Rowan County v Lewis County

Rowan County’s AJ Hacker stretches for the throw as Lewis County’s Mark Sparks (7) tries to reach first Saturday, April 6, 2019, during a game in Morehead, Ky. Photo by John Flavell

Rowan County already possessed the deepest baseball pitching staff in the 16th Region as of last offseason.

AJ Hacker, a Morehead State signee, put up a sparkling 0.71 earned-run average for the region runner-up Vikings last year. Matthew Gagliano so adeptly established himself as one of the top No. 2 options in the region that Hacker called him a “one-and-a-half” rather than a 2. Chase Alderman notched a sub-3 ERA in part-time work as an eighth-grader, and Corey Binion was an effective closer.

Then Mason Moore transferred to Rowan County from Paintsville, where he’d already established himself as a bona-fide ace. As a freshman, Moore went the distance in the Tigers’ first-round state tournament victory last season.

So the Vikings went from one of the top pitching staffs around in the here-and-now to a group with the potential to become the best staff in the 16th Region this decade.

“I said it earlier in the year, they literally have a pitching staff. It’s unheard of at the high-school level,” said Lewis County coach Sammy Holder, whose Lions were the victim of a five-inning perfect game authored by Moore on Saturday. “They go four or five deep. ... They just attack you. They throw lots of strikes, and they’re as deep as they come.”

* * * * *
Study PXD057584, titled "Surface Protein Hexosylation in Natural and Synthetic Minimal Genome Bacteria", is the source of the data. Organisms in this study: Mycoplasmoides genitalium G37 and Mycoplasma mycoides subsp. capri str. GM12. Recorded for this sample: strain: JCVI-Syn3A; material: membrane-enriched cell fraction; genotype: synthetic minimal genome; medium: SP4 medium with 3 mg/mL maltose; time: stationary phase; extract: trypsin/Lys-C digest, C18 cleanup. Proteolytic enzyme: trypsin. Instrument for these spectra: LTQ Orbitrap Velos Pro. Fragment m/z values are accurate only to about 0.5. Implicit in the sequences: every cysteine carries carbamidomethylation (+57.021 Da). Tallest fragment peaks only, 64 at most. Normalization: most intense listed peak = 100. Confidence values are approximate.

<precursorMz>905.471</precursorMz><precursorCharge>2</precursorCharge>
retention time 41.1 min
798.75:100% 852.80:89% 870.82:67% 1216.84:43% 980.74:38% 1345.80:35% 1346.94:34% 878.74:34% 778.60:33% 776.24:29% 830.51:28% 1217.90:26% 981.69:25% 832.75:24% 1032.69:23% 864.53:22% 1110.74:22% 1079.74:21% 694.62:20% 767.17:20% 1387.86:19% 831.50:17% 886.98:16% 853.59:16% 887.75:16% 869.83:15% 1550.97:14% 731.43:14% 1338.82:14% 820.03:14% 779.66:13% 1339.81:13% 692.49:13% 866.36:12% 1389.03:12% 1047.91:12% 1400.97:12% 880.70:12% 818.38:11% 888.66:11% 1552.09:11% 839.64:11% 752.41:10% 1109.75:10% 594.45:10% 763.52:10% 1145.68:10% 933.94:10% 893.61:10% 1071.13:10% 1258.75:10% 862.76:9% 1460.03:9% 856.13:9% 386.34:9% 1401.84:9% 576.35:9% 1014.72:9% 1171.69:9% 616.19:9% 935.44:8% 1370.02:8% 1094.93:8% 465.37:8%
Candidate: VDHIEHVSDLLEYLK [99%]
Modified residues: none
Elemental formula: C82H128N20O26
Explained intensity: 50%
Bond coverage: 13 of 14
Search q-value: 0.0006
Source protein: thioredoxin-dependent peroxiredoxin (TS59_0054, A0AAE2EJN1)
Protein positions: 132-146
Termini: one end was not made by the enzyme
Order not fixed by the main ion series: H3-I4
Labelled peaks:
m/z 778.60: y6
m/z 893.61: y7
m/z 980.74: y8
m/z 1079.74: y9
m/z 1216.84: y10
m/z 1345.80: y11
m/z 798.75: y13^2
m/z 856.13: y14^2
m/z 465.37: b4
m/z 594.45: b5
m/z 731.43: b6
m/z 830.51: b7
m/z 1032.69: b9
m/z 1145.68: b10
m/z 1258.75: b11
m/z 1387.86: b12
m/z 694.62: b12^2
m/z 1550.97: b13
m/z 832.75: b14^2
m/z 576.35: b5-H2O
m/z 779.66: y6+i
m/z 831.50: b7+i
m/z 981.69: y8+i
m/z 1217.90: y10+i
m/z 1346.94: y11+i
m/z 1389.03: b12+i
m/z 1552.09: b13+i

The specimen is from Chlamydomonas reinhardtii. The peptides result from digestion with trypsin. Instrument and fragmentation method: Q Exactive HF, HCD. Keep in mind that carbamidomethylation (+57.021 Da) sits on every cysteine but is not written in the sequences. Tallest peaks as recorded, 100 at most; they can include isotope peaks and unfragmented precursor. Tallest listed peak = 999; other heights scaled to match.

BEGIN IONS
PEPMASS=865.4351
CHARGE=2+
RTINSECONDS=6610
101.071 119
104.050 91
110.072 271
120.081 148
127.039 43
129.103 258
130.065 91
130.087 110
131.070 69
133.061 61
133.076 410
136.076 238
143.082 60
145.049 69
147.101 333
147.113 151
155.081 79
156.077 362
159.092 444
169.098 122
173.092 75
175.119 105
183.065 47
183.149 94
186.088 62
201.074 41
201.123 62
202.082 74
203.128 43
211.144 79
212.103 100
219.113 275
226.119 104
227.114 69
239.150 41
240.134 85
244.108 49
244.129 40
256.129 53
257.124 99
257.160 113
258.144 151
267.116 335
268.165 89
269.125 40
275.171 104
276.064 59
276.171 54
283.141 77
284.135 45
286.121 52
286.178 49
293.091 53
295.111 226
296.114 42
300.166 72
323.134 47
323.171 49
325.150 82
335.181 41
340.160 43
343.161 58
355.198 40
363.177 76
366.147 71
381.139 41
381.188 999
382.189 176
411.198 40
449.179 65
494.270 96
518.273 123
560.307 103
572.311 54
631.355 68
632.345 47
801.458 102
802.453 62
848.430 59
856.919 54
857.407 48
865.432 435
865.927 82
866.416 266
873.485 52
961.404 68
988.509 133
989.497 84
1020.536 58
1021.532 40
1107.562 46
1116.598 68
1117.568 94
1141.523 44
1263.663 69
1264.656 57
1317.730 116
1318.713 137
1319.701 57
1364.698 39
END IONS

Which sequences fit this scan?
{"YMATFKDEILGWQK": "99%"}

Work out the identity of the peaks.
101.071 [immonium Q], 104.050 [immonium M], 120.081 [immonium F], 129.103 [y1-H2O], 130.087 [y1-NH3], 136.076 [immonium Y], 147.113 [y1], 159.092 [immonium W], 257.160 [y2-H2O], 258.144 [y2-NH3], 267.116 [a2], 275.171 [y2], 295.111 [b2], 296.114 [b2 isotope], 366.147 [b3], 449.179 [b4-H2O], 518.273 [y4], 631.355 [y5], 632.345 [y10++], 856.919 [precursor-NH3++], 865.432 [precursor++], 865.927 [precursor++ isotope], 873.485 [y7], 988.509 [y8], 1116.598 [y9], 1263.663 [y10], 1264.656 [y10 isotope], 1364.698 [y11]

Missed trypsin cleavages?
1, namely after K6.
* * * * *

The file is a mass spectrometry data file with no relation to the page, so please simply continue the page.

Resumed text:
The highest career ERA among the aforementioned quintet is Alderman’s 2.28. In ascending order: Hacker, 1.74; Binion, 2.07; Moore, 2.13; Gagliano, 2.22.

“We feel good any time we send those guys out on the mound, because we know we’ve got three or four deep that are gonna battle,” Vikings coach Scott Collins said. “Any time those guys are on the mound, I think the other players step their game up a little bit as well.”

Each starter of the group has turned in at least one mound gem thus far this spring. Hacker started the season off with a one-hitter and 11 strikeouts in a five-inning victory over Greenup County on March 18, and Moore assembled a perfect performance on Saturday, fanning six Lewis County hitters in his five-inning effort.

In between, Alderman has twice allowed two hits in five innings, in a victory over Rootstown (Ohio) in Myrtle Beach on March 28 and again in a run-rule complete game against Prestonsburg on Thursday. He struck out 11 Blackcats.

Gagliano showed Powell County the stop sign on Saturday, scattering three hits over five scoreless innings, with nine punchouts.

Hacker, a senior, is likely to warrant serious Mr. Baseball consideration. He has 305 strikeouts over 201 innings in his career and pitched well enough to win against Muhlenberg County in the first round of the state tournament in his sophomore season in a game the Vikings lost in extra innings.